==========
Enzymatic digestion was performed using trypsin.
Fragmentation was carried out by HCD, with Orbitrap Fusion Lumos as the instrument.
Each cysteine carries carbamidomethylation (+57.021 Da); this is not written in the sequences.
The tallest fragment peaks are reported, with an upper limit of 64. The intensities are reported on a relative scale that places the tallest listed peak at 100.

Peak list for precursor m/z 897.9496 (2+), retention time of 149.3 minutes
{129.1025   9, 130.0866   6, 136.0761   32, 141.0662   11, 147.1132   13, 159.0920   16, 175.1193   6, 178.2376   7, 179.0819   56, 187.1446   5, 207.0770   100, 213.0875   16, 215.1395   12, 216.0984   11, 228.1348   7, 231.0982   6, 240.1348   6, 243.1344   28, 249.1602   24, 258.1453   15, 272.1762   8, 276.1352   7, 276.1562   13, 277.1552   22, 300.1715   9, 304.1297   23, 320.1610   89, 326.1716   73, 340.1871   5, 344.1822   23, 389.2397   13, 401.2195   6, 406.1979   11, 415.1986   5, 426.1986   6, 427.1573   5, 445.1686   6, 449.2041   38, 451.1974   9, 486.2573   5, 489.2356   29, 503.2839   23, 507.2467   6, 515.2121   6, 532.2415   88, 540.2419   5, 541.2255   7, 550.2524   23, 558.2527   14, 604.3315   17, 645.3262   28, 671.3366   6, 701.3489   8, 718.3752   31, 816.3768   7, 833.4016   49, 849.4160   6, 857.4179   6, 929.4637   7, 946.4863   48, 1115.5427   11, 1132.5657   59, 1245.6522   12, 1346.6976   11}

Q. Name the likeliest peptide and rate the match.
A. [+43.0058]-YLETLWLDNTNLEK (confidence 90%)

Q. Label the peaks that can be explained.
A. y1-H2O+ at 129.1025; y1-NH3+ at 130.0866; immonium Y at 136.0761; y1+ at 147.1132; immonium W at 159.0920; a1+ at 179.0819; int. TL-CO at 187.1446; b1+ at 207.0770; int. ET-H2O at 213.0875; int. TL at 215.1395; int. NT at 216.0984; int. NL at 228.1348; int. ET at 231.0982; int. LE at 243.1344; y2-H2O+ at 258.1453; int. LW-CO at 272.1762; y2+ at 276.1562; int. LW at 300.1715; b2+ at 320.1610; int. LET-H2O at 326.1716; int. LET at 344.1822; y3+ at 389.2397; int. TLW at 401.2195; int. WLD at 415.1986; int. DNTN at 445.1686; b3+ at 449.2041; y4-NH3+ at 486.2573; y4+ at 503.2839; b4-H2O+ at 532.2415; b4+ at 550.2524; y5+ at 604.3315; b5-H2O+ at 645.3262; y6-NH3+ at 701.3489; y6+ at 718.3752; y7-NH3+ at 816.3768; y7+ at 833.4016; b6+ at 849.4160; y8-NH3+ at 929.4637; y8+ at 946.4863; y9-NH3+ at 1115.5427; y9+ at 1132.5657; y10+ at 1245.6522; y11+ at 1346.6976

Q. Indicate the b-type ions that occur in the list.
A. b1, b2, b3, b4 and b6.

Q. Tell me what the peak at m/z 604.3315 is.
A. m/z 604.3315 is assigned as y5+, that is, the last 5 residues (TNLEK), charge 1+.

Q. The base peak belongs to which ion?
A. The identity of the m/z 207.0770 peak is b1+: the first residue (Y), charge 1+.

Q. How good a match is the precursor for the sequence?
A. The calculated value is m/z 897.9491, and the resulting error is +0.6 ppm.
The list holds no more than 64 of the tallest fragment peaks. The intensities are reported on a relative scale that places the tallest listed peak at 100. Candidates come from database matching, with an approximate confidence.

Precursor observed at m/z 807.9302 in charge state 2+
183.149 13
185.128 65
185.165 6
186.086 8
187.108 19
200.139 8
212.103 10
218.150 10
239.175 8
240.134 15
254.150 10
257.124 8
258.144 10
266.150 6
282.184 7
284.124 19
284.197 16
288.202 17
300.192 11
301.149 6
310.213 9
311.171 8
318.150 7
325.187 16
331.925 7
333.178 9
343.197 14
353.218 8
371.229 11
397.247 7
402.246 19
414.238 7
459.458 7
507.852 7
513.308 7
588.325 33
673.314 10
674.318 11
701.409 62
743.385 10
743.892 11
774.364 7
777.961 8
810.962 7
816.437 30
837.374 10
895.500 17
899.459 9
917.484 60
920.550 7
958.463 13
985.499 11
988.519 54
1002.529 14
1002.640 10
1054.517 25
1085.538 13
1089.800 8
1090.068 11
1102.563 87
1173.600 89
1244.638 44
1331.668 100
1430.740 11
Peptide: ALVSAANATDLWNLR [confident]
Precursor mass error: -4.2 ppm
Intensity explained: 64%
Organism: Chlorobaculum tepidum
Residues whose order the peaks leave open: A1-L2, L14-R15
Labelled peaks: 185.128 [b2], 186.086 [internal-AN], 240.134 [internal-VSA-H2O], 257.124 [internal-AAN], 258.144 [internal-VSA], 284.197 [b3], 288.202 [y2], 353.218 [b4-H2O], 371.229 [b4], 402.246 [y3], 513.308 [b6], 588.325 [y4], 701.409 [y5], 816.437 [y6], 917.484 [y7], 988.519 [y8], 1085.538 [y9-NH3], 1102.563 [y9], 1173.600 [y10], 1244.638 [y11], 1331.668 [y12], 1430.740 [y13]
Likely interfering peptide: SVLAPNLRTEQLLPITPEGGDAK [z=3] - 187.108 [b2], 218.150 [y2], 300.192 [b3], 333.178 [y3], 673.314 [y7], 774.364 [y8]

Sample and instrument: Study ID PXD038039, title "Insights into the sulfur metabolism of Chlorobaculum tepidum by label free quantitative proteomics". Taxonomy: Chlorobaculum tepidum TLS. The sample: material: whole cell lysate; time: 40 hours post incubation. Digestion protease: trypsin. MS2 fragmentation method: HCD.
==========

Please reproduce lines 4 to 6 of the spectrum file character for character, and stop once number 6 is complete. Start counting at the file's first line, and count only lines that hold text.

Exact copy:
The tallest fragment peaks are reported, with an upper limit of 64. The intensities are reported on a relative scale that places the tallest listed peak at 100.

Peak list for precursor m/z 897.9496 (2+), retention time of 149.3 minutes
{129.1025   9, 130.0866   6, 136.0761   32, 141.0662   11, 147.1132   13, 159.0920   16, 175.1193   6, 178.2376   7, 179.0819   56, 187.1446   5, 207.0770   100, 213.0875   16, 215.1395   12, 216.0984   11, 228.1348   7, 231.0982   6, 240.1348   6, 243.1344   28, 249.1602   24, 258.1453   15, 272.1762   8, 276.1352   7, 276.1562   13, 277.1552   22, 300.1715   9, 304.1297   23, 320.1610   89, 326.1716   73, 340.1871   5, 344.1822   23, 389.2397   13, 401.2195   6, 406.1979   11, 415.1986   5, 426.1986   6, 427.1573   5, 445.1686   6, 449.2041   38, 451.1974   9, 486.2573   5, 489.2356   29, 503.2839   23, 507.2467   6, 515.2121   6, 532.2415   88, 540.2419   5, 541.2255   7, 550.2524   23, 558.2527   14, 604.3315   17, 645.3262   28, 671.3366   6, 701.3489   8, 718.3752   31, 816.3768   7, 833.4016   49, 849.4160   6, 857.4179   6, 929.4637   7, 946.4863   48, 1115.5427   11, 1132.5657   59, 1245.6522   12, 1346.6976   11}